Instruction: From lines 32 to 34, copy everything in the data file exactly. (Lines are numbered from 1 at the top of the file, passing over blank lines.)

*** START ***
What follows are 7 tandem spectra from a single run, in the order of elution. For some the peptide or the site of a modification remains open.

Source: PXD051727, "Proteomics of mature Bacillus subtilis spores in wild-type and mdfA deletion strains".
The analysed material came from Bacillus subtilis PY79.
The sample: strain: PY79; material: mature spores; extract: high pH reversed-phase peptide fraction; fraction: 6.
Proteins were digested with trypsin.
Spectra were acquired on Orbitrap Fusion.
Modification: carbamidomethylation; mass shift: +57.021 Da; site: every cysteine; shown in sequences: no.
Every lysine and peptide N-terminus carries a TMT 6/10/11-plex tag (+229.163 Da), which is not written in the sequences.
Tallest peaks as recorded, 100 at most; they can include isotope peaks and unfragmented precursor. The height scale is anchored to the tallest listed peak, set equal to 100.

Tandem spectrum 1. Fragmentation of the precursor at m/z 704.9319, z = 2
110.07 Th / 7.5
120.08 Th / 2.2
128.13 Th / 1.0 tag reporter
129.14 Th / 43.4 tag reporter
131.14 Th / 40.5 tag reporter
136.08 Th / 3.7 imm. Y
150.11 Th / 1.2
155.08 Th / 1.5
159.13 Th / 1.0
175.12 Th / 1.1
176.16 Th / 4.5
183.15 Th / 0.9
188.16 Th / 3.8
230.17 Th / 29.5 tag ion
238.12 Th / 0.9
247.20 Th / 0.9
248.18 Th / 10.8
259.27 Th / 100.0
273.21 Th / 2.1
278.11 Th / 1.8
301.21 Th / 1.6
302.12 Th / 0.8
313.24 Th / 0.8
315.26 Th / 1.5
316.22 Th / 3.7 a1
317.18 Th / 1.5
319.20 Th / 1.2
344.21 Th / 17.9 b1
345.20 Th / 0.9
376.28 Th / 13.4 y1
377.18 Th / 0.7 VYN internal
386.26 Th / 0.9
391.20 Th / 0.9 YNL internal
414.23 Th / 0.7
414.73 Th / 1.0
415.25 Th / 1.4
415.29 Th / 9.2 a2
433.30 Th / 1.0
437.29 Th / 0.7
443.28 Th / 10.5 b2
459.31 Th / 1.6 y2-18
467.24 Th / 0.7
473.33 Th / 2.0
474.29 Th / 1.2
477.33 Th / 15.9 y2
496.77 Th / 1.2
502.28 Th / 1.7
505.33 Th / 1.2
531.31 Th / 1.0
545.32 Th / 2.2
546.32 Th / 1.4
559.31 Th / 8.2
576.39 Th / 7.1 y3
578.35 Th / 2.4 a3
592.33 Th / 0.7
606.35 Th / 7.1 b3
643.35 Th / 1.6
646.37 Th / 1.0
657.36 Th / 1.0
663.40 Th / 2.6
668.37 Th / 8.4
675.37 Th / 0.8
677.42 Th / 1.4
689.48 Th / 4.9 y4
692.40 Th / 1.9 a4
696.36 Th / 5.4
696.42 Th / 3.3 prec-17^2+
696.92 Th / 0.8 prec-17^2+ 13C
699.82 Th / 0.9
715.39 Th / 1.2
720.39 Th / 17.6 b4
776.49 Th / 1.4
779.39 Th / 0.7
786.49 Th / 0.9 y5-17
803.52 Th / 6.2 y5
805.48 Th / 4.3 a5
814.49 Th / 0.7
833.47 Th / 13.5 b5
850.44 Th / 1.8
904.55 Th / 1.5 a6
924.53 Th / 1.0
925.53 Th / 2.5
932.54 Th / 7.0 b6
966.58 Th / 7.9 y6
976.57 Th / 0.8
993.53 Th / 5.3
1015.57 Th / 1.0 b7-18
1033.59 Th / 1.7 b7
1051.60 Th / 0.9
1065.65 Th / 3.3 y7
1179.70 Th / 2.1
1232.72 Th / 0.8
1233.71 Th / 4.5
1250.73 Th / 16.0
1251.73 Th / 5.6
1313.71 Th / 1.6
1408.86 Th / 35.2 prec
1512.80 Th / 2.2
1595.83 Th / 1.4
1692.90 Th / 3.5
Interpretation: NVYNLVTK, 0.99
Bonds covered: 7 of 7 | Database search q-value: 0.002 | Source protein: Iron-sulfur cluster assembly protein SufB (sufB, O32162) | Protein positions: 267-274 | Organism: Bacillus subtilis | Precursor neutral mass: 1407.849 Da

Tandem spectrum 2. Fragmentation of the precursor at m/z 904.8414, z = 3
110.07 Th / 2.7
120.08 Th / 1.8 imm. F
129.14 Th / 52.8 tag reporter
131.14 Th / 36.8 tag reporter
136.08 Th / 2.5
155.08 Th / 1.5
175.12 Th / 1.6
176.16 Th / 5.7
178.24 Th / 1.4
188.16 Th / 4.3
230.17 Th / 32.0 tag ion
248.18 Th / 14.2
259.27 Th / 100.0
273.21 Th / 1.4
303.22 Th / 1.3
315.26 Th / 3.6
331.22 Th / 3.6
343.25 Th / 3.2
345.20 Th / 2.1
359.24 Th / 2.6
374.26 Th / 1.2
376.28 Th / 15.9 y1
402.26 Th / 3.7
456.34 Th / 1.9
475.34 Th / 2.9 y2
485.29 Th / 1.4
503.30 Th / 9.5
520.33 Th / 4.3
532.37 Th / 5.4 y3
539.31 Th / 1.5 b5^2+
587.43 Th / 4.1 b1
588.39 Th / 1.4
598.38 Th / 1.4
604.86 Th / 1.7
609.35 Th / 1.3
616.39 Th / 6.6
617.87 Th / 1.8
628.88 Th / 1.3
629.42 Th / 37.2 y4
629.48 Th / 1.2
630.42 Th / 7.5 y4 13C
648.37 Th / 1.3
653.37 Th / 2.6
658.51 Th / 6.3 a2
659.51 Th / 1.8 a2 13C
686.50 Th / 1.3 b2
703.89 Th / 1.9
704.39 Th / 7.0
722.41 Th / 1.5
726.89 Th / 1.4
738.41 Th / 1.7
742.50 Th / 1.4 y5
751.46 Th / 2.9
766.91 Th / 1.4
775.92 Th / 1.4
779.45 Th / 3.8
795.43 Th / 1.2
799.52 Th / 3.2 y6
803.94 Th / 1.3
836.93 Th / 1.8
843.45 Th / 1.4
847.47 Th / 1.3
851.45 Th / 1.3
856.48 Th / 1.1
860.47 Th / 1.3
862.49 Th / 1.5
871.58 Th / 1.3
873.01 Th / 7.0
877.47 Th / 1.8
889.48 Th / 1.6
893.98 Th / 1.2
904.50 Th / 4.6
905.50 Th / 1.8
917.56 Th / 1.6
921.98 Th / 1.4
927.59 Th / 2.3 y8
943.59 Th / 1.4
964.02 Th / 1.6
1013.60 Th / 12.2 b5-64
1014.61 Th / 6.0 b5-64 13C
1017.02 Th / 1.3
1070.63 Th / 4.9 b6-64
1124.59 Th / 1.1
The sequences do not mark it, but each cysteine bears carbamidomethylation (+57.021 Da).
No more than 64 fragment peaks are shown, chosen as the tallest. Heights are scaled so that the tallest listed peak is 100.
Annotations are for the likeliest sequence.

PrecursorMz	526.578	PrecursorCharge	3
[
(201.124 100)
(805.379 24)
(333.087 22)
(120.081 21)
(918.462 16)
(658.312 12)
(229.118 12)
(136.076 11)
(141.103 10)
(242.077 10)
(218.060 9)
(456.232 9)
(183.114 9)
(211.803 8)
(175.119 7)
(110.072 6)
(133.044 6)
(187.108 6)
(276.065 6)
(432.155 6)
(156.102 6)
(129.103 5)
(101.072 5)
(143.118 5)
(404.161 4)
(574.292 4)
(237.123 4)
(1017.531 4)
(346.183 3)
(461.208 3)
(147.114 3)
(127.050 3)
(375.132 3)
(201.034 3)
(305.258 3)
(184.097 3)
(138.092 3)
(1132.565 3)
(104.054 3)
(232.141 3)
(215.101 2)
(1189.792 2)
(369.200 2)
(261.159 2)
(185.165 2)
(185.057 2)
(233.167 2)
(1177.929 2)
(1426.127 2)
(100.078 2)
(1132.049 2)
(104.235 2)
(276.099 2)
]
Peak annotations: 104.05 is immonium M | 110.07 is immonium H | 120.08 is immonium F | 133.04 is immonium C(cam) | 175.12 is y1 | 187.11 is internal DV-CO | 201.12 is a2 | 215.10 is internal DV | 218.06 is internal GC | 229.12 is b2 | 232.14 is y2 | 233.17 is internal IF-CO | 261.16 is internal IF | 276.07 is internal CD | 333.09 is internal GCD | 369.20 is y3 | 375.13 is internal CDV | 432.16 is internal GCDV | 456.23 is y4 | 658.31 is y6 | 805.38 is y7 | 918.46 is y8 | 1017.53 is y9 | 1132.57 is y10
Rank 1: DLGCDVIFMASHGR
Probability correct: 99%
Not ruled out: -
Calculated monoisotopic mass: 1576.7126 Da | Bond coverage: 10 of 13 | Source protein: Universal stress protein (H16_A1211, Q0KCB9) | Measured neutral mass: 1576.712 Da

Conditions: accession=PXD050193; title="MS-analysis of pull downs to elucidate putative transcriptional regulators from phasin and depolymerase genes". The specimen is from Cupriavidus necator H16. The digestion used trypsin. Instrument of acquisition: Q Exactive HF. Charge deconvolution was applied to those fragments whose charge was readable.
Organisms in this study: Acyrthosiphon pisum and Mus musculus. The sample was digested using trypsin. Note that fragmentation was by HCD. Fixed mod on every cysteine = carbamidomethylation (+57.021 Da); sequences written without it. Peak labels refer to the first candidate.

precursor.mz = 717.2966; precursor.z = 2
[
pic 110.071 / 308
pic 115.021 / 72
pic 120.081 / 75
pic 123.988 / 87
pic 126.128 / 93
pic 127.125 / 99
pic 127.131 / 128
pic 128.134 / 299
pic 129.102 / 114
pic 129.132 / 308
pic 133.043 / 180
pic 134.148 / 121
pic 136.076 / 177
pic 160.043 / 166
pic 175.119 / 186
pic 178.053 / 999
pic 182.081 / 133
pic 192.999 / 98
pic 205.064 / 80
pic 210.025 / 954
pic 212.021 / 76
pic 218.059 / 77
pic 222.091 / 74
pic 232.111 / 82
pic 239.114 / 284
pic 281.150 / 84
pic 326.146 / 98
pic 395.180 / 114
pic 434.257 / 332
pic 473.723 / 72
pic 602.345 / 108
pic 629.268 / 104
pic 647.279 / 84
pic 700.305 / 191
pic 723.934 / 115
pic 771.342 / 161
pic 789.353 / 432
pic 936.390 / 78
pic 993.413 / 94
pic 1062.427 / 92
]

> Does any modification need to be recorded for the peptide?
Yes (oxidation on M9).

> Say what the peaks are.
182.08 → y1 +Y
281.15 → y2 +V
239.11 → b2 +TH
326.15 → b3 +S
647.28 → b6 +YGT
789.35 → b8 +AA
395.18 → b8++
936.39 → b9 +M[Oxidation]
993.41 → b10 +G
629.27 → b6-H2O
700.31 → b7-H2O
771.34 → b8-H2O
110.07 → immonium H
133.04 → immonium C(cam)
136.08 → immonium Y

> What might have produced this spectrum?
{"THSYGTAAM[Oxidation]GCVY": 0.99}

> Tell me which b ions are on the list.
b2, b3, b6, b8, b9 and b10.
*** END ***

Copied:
302.12 Th / 0.8
313.24 Th / 0.8
315.26 Th / 1.5